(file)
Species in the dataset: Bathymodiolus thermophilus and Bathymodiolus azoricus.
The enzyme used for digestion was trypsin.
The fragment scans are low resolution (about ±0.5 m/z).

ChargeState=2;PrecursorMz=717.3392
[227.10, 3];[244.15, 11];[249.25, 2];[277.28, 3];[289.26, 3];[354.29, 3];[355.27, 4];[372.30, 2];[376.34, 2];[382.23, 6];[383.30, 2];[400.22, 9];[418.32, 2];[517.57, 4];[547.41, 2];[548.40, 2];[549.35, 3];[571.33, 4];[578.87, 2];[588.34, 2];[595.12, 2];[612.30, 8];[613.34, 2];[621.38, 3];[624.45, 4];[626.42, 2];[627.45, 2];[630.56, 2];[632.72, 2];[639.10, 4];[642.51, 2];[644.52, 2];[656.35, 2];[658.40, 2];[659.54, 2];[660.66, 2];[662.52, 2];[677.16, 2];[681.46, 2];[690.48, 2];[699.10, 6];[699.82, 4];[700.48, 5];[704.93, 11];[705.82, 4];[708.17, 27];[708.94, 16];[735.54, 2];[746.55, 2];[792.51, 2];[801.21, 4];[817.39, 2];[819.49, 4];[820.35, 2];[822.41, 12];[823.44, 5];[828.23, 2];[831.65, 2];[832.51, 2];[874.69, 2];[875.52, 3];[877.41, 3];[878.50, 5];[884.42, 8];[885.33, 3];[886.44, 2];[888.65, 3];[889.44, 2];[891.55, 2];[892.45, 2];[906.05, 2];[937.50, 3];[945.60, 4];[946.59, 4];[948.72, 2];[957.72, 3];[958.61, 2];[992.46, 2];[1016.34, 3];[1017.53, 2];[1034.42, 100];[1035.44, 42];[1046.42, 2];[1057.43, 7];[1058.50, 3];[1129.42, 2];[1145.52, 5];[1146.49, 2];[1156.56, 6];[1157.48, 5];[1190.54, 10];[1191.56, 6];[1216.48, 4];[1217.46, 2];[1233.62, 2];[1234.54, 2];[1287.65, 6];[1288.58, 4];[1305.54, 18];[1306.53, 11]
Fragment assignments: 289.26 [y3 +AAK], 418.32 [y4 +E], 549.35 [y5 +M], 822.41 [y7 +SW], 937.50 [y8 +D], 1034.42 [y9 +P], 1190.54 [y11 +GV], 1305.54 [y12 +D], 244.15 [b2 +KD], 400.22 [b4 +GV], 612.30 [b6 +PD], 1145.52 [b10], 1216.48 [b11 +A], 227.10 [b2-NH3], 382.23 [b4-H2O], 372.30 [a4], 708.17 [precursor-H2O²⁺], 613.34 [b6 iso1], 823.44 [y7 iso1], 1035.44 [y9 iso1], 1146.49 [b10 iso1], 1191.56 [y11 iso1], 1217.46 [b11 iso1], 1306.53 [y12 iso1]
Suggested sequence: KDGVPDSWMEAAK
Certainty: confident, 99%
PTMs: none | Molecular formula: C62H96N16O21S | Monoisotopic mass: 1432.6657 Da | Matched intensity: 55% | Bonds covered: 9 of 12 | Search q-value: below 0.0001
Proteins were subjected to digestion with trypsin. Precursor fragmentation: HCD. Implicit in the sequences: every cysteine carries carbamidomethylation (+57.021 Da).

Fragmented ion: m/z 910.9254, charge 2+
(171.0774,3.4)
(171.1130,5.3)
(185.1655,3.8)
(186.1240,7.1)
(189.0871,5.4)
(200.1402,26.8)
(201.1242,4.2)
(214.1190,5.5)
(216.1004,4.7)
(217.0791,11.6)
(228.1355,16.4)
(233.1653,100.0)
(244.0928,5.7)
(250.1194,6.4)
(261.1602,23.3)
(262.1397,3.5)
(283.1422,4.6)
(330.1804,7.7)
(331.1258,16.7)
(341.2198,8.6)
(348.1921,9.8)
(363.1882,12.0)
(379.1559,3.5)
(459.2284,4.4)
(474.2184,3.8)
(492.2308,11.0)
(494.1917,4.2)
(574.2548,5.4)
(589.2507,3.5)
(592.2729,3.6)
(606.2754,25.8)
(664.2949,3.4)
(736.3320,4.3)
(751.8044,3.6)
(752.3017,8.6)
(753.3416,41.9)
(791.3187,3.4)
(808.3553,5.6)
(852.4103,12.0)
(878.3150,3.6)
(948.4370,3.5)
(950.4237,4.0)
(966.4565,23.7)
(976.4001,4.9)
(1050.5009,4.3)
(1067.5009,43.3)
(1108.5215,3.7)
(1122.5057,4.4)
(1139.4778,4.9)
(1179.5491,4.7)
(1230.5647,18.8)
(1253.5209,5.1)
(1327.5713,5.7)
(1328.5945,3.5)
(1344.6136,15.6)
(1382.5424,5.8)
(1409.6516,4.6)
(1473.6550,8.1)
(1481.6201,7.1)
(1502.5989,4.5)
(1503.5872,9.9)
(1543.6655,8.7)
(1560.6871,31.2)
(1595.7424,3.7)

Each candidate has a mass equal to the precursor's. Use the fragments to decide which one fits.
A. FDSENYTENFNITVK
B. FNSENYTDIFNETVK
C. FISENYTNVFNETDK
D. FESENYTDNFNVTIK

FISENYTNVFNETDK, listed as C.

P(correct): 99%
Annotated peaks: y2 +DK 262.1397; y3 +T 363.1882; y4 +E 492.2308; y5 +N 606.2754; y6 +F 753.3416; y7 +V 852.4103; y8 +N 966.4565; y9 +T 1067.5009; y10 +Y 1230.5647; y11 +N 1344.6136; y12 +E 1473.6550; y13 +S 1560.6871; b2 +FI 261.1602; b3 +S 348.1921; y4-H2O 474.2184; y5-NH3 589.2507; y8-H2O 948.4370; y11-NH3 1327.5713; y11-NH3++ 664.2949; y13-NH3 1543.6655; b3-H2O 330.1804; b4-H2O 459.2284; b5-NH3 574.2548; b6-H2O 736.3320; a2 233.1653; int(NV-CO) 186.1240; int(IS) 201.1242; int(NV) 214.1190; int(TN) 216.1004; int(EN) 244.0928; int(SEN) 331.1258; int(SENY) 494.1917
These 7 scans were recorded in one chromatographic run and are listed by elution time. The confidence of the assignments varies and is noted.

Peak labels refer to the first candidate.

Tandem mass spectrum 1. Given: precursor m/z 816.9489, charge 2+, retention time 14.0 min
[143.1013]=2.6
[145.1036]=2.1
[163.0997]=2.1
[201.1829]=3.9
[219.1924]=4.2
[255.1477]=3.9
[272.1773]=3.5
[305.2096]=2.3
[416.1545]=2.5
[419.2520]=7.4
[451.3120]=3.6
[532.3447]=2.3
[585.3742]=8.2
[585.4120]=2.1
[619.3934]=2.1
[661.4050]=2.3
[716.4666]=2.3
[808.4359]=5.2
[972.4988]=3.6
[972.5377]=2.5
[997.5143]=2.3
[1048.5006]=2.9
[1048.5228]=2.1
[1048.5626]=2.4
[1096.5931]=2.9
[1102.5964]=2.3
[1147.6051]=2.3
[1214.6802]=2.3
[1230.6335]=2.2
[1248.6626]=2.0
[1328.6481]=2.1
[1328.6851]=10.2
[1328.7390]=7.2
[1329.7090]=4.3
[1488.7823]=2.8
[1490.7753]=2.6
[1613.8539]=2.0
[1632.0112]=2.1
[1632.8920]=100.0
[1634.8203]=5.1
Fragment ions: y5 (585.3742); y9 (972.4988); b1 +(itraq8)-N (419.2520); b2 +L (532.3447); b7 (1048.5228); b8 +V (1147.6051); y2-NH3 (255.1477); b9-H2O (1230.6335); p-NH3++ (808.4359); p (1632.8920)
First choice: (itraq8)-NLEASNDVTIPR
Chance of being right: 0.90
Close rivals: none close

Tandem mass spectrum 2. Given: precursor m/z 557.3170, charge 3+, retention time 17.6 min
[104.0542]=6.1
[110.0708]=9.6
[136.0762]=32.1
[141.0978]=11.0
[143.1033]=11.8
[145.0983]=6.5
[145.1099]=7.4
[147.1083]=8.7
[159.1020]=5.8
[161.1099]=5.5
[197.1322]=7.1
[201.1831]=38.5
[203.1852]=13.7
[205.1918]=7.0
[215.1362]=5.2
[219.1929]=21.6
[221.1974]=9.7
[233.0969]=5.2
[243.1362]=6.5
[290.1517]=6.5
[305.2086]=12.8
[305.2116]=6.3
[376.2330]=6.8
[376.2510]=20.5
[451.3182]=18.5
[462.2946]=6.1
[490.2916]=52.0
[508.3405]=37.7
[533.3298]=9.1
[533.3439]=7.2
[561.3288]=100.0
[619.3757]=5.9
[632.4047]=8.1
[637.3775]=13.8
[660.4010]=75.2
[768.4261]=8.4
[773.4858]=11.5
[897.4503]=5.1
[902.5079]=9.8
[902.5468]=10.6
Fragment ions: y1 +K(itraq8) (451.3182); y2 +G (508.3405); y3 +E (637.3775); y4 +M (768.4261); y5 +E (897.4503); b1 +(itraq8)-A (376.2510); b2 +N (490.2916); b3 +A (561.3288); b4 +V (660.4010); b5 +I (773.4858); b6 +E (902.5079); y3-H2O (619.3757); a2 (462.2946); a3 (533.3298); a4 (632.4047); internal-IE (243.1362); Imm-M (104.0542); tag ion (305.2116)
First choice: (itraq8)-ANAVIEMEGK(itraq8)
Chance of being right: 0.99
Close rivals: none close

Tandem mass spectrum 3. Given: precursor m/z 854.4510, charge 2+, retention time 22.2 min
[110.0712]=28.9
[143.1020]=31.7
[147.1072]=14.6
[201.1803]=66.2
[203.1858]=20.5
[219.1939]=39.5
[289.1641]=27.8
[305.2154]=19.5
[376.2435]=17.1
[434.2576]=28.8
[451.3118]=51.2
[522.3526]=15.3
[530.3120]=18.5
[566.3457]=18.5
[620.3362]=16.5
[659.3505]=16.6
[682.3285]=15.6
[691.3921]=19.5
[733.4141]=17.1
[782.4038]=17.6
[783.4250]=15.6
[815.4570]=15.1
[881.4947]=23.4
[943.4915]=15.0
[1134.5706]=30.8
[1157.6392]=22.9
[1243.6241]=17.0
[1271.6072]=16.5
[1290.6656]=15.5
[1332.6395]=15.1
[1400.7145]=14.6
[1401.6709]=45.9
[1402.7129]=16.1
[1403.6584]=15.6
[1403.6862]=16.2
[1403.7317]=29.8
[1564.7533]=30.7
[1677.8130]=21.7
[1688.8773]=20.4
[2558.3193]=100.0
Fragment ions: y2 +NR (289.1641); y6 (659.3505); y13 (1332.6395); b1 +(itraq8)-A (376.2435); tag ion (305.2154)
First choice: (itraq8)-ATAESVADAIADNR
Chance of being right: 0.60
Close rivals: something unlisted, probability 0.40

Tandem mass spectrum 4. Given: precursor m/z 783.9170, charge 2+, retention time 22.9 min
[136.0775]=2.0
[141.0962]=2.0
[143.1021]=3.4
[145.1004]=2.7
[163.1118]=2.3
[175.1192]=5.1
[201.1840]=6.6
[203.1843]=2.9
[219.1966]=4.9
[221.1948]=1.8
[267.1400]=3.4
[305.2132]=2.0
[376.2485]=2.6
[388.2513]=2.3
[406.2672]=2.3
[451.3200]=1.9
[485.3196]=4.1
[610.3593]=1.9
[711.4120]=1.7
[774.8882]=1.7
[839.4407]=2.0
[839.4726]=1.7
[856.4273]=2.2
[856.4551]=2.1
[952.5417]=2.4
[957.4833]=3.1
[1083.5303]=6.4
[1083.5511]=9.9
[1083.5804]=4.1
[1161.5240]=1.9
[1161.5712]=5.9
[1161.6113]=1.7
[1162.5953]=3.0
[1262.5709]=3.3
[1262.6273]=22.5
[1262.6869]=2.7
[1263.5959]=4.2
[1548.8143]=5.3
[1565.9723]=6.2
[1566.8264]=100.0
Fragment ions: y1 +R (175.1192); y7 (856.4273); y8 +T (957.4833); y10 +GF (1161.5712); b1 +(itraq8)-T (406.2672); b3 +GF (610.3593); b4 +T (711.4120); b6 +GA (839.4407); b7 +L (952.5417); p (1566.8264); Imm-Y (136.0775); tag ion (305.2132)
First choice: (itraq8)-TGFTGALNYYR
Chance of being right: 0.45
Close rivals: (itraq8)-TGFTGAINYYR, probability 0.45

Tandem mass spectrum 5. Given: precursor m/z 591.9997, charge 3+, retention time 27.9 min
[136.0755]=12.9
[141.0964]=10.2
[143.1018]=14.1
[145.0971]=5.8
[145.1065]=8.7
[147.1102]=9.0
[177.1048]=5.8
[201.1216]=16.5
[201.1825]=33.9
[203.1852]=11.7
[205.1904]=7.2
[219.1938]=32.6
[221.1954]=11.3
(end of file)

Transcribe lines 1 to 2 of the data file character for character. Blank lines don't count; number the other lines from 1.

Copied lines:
Species in the dataset: Bathymodiolus thermophilus and Bathymodiolus azoricus.
The enzyme used for digestion was trypsin.